Do we really have free will? Who decides this? Are we controlled by what we hear and what we see, even while thinking we decide freely? Insider is a game that deals with these questions. While communicating to others, you have to find the right answers to a quiz or find the "insider" who is manipulating the discussion. The insider will do everything to hide their identity while misleading the others.
In more detail, players are assigned roles at random. One player is the "master", and they secretly select a word from a set given in a deck of cards. (In a variant given in the rulebook, they can freely select and write down a word.) The "insider" player, whose role is not known to the other players, will then secretly view the word. The rest of the players are known as "commons". The commons then have approximately five minutes in which to ask the master "yes" or "no"-type questions so that they can deduce the secret word. The insider attempts to secretly lead the commons towards the correct word. If the commons fail to guess the correct word, everyone loses.
If, however, the word is correctly guessed in the allowable time, the master flips the sand timer, and the commons and master have until the sand runs out to discuss the game and deduce the identity of the insider. If they guess correctly, they win the game together; if they do not, the insider wins.
But, with hopes of larger profits, investors and building tycoons entirely ignore the City Council's demands and begin developing three rows of buildings instead. The Mayor catches wind of the potential for profit and begins planning a new mansion in The Estates, which would double the value of one of the building rows! With some sketchy building permits, investors begin developing buildings on the other side of the River, beyond the designated building zone. However, the City Council takes rigorous steps to put an end to the racketeering with an ultimatum: As soon as the first two rows are completed, the buildings in the uncompleted row will be torn down, resulting in a huge loss for all who invested there. At the end of the day, the investor with the highest-valued buildings will come out on top.
The players take on the role of investors seeking to make the most money by developing buildings in The Estates. Players will bid for the various building pieces and place them in The Estates to their benefit. All buildings in completed rows score positive points, while all buildings in incomplete rows score negative points. It is possible to have zero completed rows of buildings.
A game of The Estates lasts around 40 minutes and can be played in several rounds to experience a shifting economy.
A mysterious alien plague has crept aboard the spacestation and is transforming the human crew into horrendous monsters! The remaining crewmen desperately try to save their lives by escaping from the derelict spaceship, but in the darkness the aliens are lurking…
HUNGRY FOR HUMAN FLESH!
This a game of strategy
During a hellish thunderstorm, on the stroke of midnight, there echoes a bone-chilling scream.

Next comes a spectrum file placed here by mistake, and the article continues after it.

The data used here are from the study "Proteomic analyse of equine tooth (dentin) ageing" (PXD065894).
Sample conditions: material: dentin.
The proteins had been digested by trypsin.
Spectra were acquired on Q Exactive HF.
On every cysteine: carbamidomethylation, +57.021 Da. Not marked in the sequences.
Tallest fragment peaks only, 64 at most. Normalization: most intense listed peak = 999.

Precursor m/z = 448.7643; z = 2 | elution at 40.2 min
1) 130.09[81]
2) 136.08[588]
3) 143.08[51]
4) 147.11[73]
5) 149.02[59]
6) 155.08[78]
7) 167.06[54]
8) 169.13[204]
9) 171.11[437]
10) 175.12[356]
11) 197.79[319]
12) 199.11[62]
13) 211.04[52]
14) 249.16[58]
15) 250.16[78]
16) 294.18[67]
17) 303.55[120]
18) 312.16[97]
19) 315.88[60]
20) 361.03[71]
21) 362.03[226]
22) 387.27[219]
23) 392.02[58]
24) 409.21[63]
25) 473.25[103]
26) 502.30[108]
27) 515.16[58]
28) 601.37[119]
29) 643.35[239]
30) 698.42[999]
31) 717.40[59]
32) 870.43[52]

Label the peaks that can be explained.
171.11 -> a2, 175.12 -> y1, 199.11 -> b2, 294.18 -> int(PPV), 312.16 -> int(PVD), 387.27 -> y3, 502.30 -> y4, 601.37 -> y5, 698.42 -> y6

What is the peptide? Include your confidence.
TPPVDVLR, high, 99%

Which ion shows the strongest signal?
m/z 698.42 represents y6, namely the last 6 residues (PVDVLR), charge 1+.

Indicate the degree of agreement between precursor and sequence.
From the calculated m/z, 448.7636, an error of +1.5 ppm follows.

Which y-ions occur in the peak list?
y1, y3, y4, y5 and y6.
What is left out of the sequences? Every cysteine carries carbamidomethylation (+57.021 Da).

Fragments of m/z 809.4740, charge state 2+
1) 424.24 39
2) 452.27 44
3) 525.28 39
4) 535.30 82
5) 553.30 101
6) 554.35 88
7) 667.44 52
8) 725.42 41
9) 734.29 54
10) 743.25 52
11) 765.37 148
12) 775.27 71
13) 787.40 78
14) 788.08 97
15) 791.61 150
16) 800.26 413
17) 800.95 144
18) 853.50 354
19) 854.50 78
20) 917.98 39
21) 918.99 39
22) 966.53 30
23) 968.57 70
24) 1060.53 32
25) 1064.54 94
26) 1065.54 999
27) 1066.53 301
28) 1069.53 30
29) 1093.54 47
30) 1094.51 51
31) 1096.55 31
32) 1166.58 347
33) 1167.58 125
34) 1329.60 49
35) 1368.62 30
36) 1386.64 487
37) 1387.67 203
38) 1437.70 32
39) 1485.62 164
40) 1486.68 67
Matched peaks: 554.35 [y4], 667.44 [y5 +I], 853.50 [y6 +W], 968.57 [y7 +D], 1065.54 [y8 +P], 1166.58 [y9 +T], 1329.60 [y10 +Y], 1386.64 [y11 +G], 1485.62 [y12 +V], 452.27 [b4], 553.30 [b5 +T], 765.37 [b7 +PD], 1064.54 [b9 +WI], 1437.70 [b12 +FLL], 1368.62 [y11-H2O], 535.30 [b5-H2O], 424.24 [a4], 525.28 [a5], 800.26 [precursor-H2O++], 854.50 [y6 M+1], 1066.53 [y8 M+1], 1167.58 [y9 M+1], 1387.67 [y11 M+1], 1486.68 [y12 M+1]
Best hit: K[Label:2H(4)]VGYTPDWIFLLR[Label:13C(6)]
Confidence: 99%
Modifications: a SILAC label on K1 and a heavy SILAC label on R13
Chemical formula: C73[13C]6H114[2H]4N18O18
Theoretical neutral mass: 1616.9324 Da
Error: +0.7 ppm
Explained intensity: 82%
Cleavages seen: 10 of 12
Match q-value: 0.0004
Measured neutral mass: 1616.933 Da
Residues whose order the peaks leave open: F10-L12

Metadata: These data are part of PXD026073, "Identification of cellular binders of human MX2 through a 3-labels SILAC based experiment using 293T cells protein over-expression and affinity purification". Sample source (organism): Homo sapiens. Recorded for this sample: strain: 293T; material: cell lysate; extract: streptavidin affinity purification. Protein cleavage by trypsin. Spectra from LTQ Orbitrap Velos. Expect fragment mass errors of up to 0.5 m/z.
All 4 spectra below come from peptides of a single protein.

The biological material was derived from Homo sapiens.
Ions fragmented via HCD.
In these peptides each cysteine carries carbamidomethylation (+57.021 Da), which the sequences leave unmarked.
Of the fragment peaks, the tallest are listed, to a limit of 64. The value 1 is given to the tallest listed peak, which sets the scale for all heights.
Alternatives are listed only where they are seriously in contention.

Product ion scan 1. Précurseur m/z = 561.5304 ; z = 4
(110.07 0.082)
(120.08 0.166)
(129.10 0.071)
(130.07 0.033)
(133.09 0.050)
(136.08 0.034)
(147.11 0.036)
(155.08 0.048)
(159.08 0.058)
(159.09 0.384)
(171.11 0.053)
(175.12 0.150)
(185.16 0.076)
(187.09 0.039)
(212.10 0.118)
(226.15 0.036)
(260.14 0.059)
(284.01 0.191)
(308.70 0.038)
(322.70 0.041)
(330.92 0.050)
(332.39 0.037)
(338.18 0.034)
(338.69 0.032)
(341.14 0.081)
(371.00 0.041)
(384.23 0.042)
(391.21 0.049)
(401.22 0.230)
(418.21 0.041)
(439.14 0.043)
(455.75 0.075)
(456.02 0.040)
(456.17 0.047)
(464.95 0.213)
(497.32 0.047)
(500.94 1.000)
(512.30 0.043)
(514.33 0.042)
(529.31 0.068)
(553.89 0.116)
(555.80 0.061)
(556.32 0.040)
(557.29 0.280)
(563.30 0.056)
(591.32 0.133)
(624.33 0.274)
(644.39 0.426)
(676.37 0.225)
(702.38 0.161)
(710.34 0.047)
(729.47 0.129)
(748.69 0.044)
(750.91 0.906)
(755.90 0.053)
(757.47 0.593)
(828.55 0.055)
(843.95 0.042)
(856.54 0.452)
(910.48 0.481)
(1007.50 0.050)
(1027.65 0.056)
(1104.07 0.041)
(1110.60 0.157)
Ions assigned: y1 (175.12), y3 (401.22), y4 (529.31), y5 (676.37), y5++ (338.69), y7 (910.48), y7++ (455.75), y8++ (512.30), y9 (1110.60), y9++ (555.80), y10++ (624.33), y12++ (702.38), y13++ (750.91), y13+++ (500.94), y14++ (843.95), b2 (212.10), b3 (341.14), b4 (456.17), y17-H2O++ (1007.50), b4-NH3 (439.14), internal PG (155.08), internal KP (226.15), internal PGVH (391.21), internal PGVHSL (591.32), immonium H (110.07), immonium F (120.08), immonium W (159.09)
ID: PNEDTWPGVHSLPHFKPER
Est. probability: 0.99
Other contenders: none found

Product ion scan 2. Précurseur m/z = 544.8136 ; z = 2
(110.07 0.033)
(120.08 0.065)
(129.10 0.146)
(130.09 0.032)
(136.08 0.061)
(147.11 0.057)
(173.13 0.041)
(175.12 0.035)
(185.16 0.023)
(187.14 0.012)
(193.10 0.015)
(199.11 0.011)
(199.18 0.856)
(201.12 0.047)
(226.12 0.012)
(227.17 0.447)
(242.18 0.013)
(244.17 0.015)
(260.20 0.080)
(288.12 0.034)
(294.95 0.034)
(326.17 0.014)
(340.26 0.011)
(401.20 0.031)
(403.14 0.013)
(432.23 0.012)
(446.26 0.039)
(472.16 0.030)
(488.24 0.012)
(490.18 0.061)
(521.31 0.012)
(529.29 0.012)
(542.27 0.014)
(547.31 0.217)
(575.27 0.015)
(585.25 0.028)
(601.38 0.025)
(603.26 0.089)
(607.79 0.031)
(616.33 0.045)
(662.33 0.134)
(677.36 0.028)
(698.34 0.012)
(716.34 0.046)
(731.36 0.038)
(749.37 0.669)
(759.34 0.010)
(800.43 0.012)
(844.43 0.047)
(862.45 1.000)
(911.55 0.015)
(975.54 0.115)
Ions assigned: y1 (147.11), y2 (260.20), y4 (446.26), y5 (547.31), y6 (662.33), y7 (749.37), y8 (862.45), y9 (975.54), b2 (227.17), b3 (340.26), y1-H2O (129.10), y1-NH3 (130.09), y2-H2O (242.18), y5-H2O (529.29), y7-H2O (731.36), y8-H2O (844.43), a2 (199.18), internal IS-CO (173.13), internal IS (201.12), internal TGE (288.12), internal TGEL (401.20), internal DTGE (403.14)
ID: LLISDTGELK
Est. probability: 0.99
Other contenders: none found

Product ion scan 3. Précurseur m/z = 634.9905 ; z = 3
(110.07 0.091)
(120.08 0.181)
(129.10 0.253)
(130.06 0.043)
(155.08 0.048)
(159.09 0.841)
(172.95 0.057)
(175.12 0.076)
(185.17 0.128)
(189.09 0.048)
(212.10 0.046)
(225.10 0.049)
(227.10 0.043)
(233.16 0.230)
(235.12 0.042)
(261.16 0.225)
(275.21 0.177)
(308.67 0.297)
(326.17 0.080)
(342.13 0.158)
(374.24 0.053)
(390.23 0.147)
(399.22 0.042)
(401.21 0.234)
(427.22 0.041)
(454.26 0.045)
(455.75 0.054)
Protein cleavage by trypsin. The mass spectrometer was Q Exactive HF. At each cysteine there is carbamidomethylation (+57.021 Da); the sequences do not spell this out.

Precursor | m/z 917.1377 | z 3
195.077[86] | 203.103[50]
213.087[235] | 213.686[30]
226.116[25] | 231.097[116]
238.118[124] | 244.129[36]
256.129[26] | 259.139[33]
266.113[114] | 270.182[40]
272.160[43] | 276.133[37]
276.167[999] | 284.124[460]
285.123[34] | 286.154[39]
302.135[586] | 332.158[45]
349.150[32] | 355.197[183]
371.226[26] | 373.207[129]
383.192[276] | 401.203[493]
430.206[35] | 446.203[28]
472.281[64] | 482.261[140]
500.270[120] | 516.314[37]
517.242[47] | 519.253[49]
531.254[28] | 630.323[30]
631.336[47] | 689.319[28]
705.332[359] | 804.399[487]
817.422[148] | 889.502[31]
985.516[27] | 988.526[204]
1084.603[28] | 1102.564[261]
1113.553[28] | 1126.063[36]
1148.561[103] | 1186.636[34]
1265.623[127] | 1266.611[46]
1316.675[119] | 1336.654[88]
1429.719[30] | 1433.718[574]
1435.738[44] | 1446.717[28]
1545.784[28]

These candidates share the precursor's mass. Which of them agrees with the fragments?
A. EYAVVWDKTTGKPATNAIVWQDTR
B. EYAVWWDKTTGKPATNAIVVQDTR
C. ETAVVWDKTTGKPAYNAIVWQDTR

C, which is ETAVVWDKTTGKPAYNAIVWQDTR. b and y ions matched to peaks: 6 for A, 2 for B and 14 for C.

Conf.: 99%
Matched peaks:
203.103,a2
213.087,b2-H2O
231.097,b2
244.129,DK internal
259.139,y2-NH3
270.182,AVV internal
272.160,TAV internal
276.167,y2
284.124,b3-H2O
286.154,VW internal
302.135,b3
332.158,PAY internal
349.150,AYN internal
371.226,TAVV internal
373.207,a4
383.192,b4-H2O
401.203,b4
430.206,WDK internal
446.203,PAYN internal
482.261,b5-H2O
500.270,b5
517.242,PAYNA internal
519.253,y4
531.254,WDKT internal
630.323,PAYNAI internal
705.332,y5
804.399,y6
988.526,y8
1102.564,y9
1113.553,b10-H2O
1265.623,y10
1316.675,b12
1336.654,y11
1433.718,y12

The townsfolk rush to investigate and find the town storyteller murdered, their body impaled on the hands of the clocktower, blood dripping onto the cobblestones below.
A Demon is
The updated second edition brings a host of enhancements to your A Game of Thrones experience. It incorporates elements from previous expansions, including ports, garrisons, Wildling cards, and Siege engines, while introducing welcome new innovations. Convenient player screens will hide your underhanded dealings from prying eyes, while new Tides of Battle cards convey the uncertainty of war. This, along with updated graphics and a clarified ruleset, means the time has never been better to claim the Iron Throne.
Treasure Island is a game of bluffing and adventure in which one player embodies Long John, trying to mislead the others in their search for his treasure. The hunt reaches its climax with Long John's escape, when he will make a final run to get the booty for himself!
In more detail, each team has their own screen, and in this screen they tuck four cards in pockets numbered 1-4, letting everyone on the same team see the words on these cards while hiding the words from the opposing team. In the first round, each team does the following: One team member takes a code card that shows three of the digits 1-4 in some order, e.g., 4-2-1. They then give a coded message that their teammates must use to guess this code. For example, if the team's four words are 'pig', 'candy', 'tent', and 'son', then I might say 'Sam-striped-pink' and hope that my teammates can correctly map those words to 4-2-1. If they guess correctly, great; if not, we receive a black mark of failure.
Starting in the second round, a member of each team must again give a clue about their words to match a numbered code. If I get 2-4-3, I might now say, 'sucker-prince-stake'. The other team then attempts to guess our numbered code. If they're correct, they receive a white mark of success; if not, then my team must guess the number correctly or take a black mark of failure. (Guessing correctly does nothing except avoid failure and give the opposing team information about what our hidden words might be.)
The rounds continue until a team collects either its second white mark (winning the game) or its second black mark (losing the game). Games typically last between 4-7 rounds. If neither team has won after eight rounds, then each team must attempt to guess the other team's words; whichever team guesses more words correctly wins.
There is another murderer roaming the streets of London in Whitehall, amusing himself by spreading the pieces of a poor woman around Whitehall, like some kind of macabre treasure hunt. The identity of this monster and his unfortunate victim are a mystery, the Whitehall Mystery.